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As of Security Onion 16.04.4.1 MySQL (on the master server) should have a randomized root password set by default. You can still access MySQL using the following as an example of the syntax to run a command against securityonion_db (Sguil DB):
sudo mysql --defaults-file=/etc/mysql/debian.cnf -Dsecurityonion_db -e 'select * from event limit 10';
You can install and run mysqltuner to get some initial recommendations.
Install mysqltuner if you haven't already:
sudo apt update && sudo apt install mysqltuner
Implement mysqltuner's recommendations in
/etc/mysql/my.cnf or create a new file in
/etc/mysql/conf.d/ with the changes. We recommend
/etc/mysql/conf.d/ so that your changes don't get overwritten during MySQL package upgrades.
Changes don't take effect until MySQL is restarted and you should ensure that Sguil and other services aren't using MySQL before shutting it down.
The first variable that you'll probably need to tune is
Here are some other common variables that will probably need to be tuned for your system:
MySQL slow to start on boot
At boot time, MySQL checks all tables, which can take a long time. If you wish to disable this check, comment out
400. You may want to increase this value if one or more of the following conditions applies to you:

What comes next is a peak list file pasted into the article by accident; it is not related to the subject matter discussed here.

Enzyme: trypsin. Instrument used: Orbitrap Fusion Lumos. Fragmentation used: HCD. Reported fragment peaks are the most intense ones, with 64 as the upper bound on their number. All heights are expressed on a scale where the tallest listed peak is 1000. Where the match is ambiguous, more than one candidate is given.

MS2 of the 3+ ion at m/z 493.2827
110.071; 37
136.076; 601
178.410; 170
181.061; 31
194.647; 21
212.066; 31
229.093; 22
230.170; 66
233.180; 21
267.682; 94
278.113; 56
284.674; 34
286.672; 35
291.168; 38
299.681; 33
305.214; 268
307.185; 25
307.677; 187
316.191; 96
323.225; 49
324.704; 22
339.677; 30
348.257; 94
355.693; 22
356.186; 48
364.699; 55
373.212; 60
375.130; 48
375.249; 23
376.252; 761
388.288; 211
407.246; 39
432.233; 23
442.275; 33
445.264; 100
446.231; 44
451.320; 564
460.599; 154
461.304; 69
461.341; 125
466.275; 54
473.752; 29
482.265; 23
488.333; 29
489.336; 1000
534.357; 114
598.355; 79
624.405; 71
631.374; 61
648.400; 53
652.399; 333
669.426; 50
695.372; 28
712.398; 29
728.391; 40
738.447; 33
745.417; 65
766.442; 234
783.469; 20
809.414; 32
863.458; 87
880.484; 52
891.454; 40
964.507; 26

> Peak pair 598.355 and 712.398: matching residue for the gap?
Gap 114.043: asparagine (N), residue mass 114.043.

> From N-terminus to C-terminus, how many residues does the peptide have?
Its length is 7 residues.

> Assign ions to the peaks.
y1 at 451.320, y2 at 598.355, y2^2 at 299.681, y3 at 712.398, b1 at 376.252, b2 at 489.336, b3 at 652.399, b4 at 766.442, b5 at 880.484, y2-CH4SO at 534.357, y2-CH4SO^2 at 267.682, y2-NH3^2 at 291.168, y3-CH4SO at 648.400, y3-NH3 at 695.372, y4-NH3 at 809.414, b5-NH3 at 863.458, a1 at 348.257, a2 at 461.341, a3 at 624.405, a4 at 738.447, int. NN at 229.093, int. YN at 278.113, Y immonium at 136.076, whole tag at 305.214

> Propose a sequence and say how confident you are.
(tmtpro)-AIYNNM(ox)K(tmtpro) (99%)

- you have more than 400 MySQL
- you've increased
/etc/nsm/securityonion.confabove its default value of 30 (each day requires 5
.frmfiles for OSSEC and 5
.frmfiles for each sniffing interface)
- you're running prepared statements
table_definition cache (defaults to
mysql -uroot -e "show global variables like 'table_definition_cache'"
open_table_definitions (probably maxed out at
mysql -uroot -e "show global status like 'open_table_definitions'"
Check number of
sudo find /var/lib/mysql/ -name "*.frm" |wc -l
Increase table_definition_cache above number of
.frm files by creating a file called
/etc/mysql/conf.d/securityonion-table_definition_cache.cnf (please note
.cnf extension NOT
.conf) and adding the following (replacing
4000 with your desired setting):
[mysqld] table_definition_cache = 4000
Reboot and then verify that
open_table_definitions never gets limited by
For more information, please see: